Prof Charlie BrookerOver 200,000 offenders on are probation in the UK. Recently, probation has been extended to all those released from prison. Offenders are often socially excluded, deprived and highly vulnerable, with a high prevalence of physical and mental health problems compared to the general population. Here, Charlie Brooker outlines how this vulnerable population can fall through gaps in healthcare policy.

Comin’ in on a wing and a prayer
Comin’ in on a wing and a prayer
Though there’s one motor gone
We can still carry on
Comin’ in on a wing and a prayer
(Adamson and McHugh [1943] – songwriters)

Previous research estimates that 39 per cent of offenders experience a mental illness whilst on probation. Suicide rates in prison rightly receive much media attention, yet suicide rates in probation are also much elevated in comparison to the general population but receive little consideration. Mental health treatment requirements exist as a sentencing option for the courts when considering prison or probation for an offence, but they’re rarely used. Nationally, they constitute 0.1 per cent of all requirements.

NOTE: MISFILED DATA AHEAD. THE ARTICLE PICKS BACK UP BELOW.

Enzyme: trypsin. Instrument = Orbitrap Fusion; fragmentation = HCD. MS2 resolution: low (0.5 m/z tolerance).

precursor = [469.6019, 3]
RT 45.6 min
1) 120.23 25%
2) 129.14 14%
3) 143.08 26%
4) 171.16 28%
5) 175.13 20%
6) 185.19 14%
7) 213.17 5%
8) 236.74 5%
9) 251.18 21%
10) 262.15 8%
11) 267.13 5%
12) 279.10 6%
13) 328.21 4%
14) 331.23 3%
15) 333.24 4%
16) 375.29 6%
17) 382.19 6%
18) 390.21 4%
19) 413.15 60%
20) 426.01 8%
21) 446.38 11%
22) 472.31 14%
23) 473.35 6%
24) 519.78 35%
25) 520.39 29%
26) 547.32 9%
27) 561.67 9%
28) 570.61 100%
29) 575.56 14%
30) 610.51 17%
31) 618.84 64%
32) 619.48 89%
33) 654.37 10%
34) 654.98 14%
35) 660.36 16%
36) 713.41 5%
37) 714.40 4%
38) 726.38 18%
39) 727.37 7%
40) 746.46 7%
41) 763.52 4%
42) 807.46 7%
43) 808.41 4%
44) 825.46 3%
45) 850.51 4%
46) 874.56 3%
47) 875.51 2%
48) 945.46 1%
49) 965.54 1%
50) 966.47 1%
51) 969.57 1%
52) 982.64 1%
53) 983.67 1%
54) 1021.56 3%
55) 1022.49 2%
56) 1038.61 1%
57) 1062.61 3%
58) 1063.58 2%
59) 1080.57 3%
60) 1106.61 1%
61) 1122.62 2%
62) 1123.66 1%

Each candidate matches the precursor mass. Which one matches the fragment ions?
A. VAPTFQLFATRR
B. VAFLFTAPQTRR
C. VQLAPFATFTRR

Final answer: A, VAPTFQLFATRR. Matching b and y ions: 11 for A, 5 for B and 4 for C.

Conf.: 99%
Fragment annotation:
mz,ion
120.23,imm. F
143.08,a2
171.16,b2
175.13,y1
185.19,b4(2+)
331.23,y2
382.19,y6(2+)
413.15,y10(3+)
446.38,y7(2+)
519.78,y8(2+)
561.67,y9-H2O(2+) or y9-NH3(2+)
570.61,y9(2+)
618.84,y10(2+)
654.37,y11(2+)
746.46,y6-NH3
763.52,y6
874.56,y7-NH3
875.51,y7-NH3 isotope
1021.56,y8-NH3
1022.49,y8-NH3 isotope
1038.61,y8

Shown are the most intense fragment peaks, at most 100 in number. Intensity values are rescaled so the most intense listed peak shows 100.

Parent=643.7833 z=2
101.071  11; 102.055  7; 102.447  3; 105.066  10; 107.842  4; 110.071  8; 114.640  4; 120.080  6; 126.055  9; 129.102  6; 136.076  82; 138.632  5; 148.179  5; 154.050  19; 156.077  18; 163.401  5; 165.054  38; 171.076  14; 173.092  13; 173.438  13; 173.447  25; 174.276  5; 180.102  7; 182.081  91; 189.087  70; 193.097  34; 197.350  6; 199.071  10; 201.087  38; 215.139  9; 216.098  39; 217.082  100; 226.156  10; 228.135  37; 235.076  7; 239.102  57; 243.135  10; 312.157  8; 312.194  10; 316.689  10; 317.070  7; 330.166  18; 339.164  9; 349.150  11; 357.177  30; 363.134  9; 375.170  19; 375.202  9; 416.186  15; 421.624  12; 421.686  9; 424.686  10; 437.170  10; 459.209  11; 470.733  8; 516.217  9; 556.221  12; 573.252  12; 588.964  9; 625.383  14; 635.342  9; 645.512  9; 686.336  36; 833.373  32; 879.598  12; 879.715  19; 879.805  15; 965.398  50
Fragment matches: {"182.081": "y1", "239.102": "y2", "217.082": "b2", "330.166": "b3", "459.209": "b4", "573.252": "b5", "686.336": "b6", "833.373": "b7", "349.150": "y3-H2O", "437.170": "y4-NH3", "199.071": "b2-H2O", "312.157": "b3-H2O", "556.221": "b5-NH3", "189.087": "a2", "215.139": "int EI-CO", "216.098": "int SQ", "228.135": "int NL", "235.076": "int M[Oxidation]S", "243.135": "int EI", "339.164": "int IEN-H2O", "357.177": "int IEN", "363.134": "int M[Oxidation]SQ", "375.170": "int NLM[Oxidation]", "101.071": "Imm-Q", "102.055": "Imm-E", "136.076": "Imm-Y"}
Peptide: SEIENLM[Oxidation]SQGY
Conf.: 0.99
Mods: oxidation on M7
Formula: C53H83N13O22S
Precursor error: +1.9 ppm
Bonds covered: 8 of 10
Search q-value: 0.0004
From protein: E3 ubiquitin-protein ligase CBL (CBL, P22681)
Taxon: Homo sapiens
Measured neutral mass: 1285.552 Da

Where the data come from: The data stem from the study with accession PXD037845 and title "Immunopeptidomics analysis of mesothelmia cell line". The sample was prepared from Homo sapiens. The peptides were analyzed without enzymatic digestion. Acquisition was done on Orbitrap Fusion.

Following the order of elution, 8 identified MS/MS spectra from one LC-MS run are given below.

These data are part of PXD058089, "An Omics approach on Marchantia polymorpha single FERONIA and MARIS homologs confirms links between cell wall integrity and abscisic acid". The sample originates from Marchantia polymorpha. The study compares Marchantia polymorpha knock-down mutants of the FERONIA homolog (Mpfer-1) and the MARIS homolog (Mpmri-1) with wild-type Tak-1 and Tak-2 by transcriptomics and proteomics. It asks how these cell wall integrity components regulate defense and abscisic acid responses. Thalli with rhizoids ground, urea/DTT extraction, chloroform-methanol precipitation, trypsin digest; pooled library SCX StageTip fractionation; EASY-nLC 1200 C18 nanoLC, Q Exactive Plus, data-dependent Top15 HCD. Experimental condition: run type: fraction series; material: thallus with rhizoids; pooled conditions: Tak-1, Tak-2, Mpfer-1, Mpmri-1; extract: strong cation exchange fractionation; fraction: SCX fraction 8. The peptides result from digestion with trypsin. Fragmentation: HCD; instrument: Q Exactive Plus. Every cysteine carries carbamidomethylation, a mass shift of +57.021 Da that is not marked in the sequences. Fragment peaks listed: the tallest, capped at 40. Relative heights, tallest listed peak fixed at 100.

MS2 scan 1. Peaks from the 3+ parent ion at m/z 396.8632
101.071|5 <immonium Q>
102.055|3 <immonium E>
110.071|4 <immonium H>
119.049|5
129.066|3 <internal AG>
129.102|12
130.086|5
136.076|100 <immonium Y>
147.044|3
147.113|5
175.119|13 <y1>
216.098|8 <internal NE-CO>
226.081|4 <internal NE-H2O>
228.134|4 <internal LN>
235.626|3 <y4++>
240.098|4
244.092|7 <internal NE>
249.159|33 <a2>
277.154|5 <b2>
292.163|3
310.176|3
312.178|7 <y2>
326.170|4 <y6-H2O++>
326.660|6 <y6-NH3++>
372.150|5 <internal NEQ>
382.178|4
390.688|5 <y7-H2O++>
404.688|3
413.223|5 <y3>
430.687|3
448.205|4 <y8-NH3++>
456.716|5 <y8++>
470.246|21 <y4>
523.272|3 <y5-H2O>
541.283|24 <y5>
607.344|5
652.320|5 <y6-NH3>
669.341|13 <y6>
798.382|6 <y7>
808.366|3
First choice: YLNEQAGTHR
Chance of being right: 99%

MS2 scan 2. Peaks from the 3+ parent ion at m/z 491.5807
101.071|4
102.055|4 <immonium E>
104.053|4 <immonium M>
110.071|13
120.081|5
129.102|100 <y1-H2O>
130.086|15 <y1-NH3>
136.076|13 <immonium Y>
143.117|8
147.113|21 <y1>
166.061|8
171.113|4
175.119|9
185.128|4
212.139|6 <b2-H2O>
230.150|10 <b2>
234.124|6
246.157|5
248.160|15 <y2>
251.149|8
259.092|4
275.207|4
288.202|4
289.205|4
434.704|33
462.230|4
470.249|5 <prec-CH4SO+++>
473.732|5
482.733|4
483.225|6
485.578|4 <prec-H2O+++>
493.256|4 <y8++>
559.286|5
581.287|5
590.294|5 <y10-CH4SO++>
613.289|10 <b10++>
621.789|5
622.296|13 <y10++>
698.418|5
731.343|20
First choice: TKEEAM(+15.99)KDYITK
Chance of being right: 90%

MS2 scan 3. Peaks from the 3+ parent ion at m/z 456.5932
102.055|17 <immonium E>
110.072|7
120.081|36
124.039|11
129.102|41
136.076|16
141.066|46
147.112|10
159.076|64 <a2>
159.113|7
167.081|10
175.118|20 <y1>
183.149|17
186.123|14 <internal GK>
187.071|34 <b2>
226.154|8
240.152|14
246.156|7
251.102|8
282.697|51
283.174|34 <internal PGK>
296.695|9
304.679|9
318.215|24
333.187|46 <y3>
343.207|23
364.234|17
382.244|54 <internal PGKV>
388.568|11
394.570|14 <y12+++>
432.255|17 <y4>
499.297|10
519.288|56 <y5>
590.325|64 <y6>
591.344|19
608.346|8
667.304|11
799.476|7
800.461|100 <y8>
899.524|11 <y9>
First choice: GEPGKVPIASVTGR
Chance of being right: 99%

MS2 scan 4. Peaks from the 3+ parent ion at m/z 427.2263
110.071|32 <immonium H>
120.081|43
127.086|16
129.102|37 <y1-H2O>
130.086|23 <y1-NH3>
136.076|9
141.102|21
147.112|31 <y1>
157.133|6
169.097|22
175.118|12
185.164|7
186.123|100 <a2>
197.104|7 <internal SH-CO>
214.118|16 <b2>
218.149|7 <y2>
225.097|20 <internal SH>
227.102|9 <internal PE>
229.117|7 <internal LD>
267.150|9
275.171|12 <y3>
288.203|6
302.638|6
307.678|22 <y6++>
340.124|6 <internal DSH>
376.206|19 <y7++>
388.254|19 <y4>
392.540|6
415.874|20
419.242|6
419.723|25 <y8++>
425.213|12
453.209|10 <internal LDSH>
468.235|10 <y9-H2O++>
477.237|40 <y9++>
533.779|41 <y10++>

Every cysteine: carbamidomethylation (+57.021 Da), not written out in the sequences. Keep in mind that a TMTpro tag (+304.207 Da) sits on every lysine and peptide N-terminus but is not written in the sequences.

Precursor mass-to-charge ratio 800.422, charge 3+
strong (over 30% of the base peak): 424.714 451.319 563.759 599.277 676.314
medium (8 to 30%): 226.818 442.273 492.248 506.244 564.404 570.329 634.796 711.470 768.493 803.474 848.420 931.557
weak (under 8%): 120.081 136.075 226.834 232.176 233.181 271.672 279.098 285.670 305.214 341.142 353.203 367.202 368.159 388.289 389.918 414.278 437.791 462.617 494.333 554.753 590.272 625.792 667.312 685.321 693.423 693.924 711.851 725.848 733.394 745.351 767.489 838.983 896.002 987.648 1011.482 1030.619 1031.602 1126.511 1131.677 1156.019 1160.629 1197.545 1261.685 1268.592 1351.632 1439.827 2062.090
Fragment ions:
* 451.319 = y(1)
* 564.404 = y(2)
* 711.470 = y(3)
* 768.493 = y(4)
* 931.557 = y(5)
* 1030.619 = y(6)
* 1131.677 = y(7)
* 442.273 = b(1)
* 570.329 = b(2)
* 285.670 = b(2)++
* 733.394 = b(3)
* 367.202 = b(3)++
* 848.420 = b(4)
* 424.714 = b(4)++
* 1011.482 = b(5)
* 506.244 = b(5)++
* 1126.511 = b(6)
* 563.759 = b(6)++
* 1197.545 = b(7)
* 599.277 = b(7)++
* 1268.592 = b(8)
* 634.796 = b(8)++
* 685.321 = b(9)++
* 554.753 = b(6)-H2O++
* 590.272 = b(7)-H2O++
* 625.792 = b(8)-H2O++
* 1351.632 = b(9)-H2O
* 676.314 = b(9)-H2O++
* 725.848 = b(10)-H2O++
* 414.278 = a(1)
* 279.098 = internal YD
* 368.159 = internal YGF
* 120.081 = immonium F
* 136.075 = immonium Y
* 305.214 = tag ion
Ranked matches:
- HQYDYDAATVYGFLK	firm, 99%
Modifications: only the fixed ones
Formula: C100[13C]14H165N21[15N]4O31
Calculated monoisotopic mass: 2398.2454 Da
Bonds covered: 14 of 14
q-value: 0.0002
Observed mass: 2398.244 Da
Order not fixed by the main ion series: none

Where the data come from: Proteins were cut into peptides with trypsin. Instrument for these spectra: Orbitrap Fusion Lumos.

The health of probationers compares highly unfavourably with the general population, and even with the more unhealthy of the population (the lower social classes). This is the case for both physical and mental health.